Mathematics Stack Exchange is a question and answer site for people studying math at any level and professionals in related fields. It's 100% free, no registration required.

Sign up
Here's how it works:
  1. Anybody can ask a question
  2. Anybody can answer
  3. The best answers are voted up and rise to the top

Given the roots of $x^3=x^2+1$, we have sequence A001609,

$M(n) = x_1^n+x_2^n+x_3^n = \,_3F_2\left(\frac{-n}{3}, \frac{1-n}{3}, \frac{2-n}{3};\; \frac{1-n}{2}, \frac{2-n}{2};\; -\frac{3^3}{2^2}\right) = 1, 1, 4, 5, 6, 10, 15, 21,\dots$

for $n = {1,2,3,\dots}$

Question: Given $y^3=y+1$, is there any similar generalized hypergeometric formula for the Perrin numbers?

$P(n) = y_1^n+y_2^n+y_3^n = 0,2,3,2,5,5,7,10,\dots$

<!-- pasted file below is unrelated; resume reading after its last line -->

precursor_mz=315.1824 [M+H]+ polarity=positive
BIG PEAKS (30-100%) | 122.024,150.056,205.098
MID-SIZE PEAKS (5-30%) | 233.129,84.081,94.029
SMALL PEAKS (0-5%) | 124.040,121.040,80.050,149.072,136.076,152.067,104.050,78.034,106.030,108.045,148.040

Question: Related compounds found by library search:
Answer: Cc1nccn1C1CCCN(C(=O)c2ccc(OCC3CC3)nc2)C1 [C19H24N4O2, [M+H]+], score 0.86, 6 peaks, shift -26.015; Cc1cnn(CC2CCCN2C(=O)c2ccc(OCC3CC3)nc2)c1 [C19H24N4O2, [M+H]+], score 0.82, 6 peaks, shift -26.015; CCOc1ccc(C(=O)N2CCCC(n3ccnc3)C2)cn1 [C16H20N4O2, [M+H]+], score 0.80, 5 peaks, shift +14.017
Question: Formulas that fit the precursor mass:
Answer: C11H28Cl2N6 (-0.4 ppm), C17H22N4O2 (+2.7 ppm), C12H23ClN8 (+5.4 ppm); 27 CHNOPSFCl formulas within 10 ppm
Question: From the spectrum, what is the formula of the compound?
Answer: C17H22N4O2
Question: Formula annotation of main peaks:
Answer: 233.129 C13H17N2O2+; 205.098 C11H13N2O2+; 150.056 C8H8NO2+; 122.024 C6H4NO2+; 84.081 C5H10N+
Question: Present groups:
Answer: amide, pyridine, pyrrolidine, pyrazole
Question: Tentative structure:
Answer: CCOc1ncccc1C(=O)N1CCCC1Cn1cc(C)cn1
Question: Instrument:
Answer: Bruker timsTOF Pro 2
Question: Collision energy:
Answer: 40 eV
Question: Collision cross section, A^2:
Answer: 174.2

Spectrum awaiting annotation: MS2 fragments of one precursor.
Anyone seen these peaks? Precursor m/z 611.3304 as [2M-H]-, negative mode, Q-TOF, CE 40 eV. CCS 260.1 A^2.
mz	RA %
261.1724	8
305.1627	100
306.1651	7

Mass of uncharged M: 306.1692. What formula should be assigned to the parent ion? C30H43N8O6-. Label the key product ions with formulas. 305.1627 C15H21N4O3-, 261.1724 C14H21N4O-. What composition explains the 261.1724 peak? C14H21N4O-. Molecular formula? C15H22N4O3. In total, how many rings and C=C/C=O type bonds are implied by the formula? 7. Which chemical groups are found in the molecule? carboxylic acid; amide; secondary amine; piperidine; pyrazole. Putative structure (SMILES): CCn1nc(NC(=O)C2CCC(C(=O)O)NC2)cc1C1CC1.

The closest I found is the binomial sum,

$ \begin{aligned}P(n) &= n\sum_{k=1}^{n/2} \frac{\binom k{n-2k}}{k} = 0,2,3,2,5,5,7,10,\dots\end{aligned}$

where both start with $n = 1,2,3,\dots$ Anyone knows how to translate that into the generalized hypergeometric function?

share|cite|improve this question
The Wikipedia article ( notes that P(n) can be computed in log(n) multiplies. – marty cohen Sep 16 '15 at 18:59

A solution for calculating P(n) when n is prime using the hypergeometric function can be found at (Chapter 15)

hypergeometric function and Perrin(n)

This equation is derived from an incomplete beta function giving the nth term of the Perrin sequence when n is prime.

share|cite|improve this answer
While this link may answer the question, it is better to include the essential parts of the answer here and provide the link for reference. Link-only answers can become invalid if the linked page changes. – TravisJ Sep 16 '15 at 19:30
How come google can't find – Tito Piezas III Sep 17 '15 at 2:07
The site is – Richard Turk Sep 17 '15 at 12:25

Your Answer


By posting your answer, you agree to the privacy policy and terms of service.

Not the answer you're looking for? Browse other questions tagged or ask your own question.